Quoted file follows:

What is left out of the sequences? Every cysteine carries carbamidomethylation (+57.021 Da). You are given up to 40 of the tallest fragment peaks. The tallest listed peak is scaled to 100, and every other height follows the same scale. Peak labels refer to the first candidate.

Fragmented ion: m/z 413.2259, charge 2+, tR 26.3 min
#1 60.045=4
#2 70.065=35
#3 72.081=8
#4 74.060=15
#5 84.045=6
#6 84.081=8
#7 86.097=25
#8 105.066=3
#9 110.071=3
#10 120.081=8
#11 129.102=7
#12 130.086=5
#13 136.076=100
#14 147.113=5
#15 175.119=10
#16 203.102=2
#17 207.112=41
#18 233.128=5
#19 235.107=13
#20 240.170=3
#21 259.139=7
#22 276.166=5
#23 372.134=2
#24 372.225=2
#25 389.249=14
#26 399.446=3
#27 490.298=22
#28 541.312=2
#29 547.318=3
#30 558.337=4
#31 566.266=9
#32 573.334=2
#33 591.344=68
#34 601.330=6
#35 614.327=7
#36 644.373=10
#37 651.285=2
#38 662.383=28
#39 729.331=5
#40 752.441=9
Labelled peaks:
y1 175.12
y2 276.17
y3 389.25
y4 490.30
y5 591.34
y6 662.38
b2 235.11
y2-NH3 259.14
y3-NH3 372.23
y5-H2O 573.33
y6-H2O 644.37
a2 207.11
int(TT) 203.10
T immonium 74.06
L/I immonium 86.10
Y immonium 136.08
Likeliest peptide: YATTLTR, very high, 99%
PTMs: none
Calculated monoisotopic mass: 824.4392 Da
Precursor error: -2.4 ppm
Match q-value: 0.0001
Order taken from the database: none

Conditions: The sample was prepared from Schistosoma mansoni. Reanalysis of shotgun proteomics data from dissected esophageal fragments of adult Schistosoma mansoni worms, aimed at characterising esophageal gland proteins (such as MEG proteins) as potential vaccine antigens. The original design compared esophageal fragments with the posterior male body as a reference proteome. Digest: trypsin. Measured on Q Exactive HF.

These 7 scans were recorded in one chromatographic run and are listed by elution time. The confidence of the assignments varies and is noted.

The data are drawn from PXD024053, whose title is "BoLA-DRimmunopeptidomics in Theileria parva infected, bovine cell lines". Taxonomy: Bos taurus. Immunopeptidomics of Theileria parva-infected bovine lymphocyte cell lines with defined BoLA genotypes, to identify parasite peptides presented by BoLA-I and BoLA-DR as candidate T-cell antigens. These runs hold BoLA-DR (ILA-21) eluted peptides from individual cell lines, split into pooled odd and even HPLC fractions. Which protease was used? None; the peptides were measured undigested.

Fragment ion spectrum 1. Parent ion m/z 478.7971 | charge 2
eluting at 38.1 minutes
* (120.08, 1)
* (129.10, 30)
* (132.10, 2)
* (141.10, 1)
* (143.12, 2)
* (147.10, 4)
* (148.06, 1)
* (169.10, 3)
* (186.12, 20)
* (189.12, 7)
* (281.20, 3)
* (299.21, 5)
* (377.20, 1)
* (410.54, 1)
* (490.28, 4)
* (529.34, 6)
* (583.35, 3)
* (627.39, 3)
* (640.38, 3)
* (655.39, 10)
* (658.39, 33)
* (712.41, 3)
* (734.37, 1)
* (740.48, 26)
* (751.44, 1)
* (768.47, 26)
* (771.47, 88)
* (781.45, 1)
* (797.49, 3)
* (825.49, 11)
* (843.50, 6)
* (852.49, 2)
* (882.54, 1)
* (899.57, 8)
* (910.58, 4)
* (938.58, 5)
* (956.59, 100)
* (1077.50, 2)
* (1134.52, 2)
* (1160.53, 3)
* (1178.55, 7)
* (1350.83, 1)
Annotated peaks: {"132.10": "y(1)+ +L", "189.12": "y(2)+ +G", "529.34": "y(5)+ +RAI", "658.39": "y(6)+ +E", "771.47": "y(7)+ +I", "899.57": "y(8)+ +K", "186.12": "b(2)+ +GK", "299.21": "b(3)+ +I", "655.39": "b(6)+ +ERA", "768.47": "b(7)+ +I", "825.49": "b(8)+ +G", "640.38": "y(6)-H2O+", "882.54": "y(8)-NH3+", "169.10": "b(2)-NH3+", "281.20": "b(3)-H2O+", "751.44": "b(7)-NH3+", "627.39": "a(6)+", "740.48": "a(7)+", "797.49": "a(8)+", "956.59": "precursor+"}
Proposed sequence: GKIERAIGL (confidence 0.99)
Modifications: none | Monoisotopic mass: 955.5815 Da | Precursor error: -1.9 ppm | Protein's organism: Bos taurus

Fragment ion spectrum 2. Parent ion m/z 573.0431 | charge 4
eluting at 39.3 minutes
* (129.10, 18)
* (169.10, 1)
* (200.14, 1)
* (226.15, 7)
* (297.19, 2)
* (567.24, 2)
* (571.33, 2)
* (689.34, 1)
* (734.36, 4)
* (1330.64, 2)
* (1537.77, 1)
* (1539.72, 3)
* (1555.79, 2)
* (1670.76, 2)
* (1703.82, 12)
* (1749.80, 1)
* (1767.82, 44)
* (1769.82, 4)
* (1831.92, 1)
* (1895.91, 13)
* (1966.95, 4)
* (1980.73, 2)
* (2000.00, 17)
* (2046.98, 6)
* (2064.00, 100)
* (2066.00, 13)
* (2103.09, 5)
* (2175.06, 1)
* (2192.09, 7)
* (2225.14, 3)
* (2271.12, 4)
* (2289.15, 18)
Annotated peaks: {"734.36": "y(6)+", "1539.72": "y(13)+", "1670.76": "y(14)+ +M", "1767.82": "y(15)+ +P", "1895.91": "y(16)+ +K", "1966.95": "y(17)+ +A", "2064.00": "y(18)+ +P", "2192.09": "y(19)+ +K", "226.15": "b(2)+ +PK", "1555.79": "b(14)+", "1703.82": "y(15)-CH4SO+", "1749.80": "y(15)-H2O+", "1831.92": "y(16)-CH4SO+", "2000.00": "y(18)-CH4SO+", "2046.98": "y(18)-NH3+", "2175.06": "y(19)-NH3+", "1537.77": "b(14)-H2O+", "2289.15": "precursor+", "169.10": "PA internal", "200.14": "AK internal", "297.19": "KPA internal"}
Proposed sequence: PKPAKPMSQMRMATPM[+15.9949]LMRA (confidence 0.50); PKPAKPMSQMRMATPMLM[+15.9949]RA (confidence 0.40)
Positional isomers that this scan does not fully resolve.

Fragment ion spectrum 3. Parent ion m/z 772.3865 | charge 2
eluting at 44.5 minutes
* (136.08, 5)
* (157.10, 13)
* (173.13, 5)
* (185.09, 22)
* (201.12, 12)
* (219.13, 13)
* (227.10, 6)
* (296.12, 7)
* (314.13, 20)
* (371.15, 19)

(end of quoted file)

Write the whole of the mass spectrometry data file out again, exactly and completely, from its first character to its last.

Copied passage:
What is left out of the sequences? Every cysteine carries carbamidomethylation (+57.021 Da). You are given up to 40 of the tallest fragment peaks. The tallest listed peak is scaled to 100, and every other height follows the same scale. Peak labels refer to the first candidate.

Fragmented ion: m/z 413.2259, charge 2+, tR 26.3 min
#1 60.045=4
#2 70.065=35
#3 72.081=8
#4 74.060=15
#5 84.045=6
#6 84.081=8
#7 86.097=25
#8 105.066=3
#9 110.071=3
#10 120.081=8
#11 129.102=7
#12 130.086=5
#13 136.076=100
#14 147.113=5
#15 175.119=10
#16 203.102=2
#17 207.112=41
#18 233.128=5
#19 235.107=13
#20 240.170=3
#21 259.139=7
#22 276.166=5
#23 372.134=2
#24 372.225=2
#25 389.249=14
#26 399.446=3
#27 490.298=22
#28 541.312=2
#29 547.318=3
#30 558.337=4
#31 566.266=9
#32 573.334=2
#33 591.344=68
#34 601.330=6
#35 614.327=7
#36 644.373=10
#37 651.285=2
#38 662.383=28
#39 729.331=5
#40 752.441=9
Labelled peaks:
y1 175.12
y2 276.17
y3 389.25
y4 490.30
y5 591.34
y6 662.38
b2 235.11
y2-NH3 259.14
y3-NH3 372.23
y5-H2O 573.33
y6-H2O 644.37
a2 207.11
int(TT) 203.10
T immonium 74.06
L/I immonium 86.10
Y immonium 136.08
Likeliest peptide: YATTLTR, very high, 99%
PTMs: none
Calculated monoisotopic mass: 824.4392 Da
Precursor error: -2.4 ppm
Match q-value: 0.0001
Order taken from the database: none

Conditions: The sample was prepared from Schistosoma mansoni. Reanalysis of shotgun proteomics data from dissected esophageal fragments of adult Schistosoma mansoni worms, aimed at characterising esophageal gland proteins (such as MEG proteins) as potential vaccine antigens. The original design compared esophageal fragments with the posterior male body as a reference proteome. Digest: trypsin. Measured on Q Exactive HF.

These 7 scans were recorded in one chromatographic run and are listed by elution time. The confidence of the assignments varies and is noted.

The data are drawn from PXD024053, whose title is "BoLA-DRimmunopeptidomics in Theileria parva infected, bovine cell lines". Taxonomy: Bos taurus. Immunopeptidomics of Theileria parva-infected bovine lymphocyte cell lines with defined BoLA genotypes, to identify parasite peptides presented by BoLA-I and BoLA-DR as candidate T-cell antigens. These runs hold BoLA-DR (ILA-21) eluted peptides from individual cell lines, split into pooled odd and even HPLC fractions. Which protease was used? None; the peptides were measured undigested.

Fragment ion spectrum 1. Parent ion m/z 478.7971 | charge 2
eluting at 38.1 minutes
* (120.08, 1)
* (129.10, 30)
* (132.10, 2)
* (141.10, 1)
* (143.12, 2)
* (147.10, 4)
* (148.06, 1)
* (169.10, 3)
* (186.12, 20)
* (189.12, 7)
* (281.20, 3)
* (299.21, 5)
* (377.20, 1)
* (410.54, 1)
* (490.28, 4)
* (529.34, 6)
* (583.35, 3)
* (627.39, 3)
* (640.38, 3)
* (655.39, 10)
* (658.39, 33)
* (712.41, 3)
* (734.37, 1)
* (740.48, 26)
* (751.44, 1)
* (768.47, 26)
* (771.47, 88)
* (781.45, 1)
* (797.49, 3)
* (825.49, 11)
* (843.50, 6)
* (852.49, 2)
* (882.54, 1)
* (899.57, 8)
* (910.58, 4)
* (938.58, 5)
* (956.59, 100)
* (1077.50, 2)
* (1134.52, 2)
* (1160.53, 3)
* (1178.55, 7)
* (1350.83, 1)
Annotated peaks: {"132.10": "y(1)+ +L", "189.12": "y(2)+ +G", "529.34": "y(5)+ +RAI", "658.39": "y(6)+ +E", "771.47": "y(7)+ +I", "899.57": "y(8)+ +K", "186.12": "b(2)+ +GK", "299.21": "b(3)+ +I", "655.39": "b(6)+ +ERA", "768.47": "b(7)+ +I", "825.49": "b(8)+ +G", "640.38": "y(6)-H2O+", "882.54": "y(8)-NH3+", "169.10": "b(2)-NH3+", "281.20": "b(3)-H2O+", "751.44": "b(7)-NH3+", "627.39": "a(6)+", "740.48": "a(7)+", "797.49": "a(8)+", "956.59": "precursor+"}
Proposed sequence: GKIERAIGL (confidence 0.99)
Modifications: none | Monoisotopic mass: 955.5815 Da | Precursor error: -1.9 ppm | Protein's organism: Bos taurus

Fragment ion spectrum 2. Parent ion m/z 573.0431 | charge 4
eluting at 39.3 minutes
* (129.10, 18)
* (169.10, 1)
* (200.14, 1)
* (226.15, 7)
* (297.19, 2)
* (567.24, 2)
* (571.33, 2)
* (689.34, 1)
* (734.36, 4)
* (1330.64, 2)
* (1537.77, 1)
* (1539.72, 3)
* (1555.79, 2)
* (1670.76, 2)
* (1703.82, 12)
* (1749.80, 1)
* (1767.82, 44)
* (1769.82, 4)
* (1831.92, 1)
* (1895.91, 13)
* (1966.95, 4)
* (1980.73, 2)
* (2000.00, 17)
* (2046.98, 6)
* (2064.00, 100)
* (2066.00, 13)
* (2103.09, 5)
* (2175.06, 1)
* (2192.09, 7)
* (2225.14, 3)
* (2271.12, 4)
* (2289.15, 18)
Annotated peaks: {"734.36": "y(6)+", "1539.72": "y(13)+", "1670.76": "y(14)+ +M", "1767.82": "y(15)+ +P", "1895.91": "y(16)+ +K", "1966.95": "y(17)+ +A", "2064.00": "y(18)+ +P", "2192.09": "y(19)+ +K", "226.15": "b(2)+ +PK", "1555.79": "b(14)+", "1703.82": "y(15)-CH4SO+", "1749.80": "y(15)-H2O+", "1831.92": "y(16)-CH4SO+", "2000.00": "y(18)-CH4SO+", "2046.98": "y(18)-NH3+", "2175.06": "y(19)-NH3+", "1537.77": "b(14)-H2O+", "2289.15": "precursor+", "169.10": "PA internal", "200.14": "AK internal", "297.19": "KPA internal"}
Proposed sequence: PKPAKPMSQMRMATPM[+15.9949]LMRA (confidence 0.50); PKPAKPMSQMRMATPMLM[+15.9949]RA (confidence 0.40)
Positional isomers that this scan does not fully resolve.

Fragment ion spectrum 3. Parent ion m/z 772.3865 | charge 2
eluting at 44.5 minutes
* (136.08, 5)
* (157.10, 13)
* (173.13, 5)
* (185.09, 22)
* (201.12, 12)
* (219.13, 13)
* (227.10, 6)
* (296.12, 7)
* (314.13, 20)
* (371.15, 19)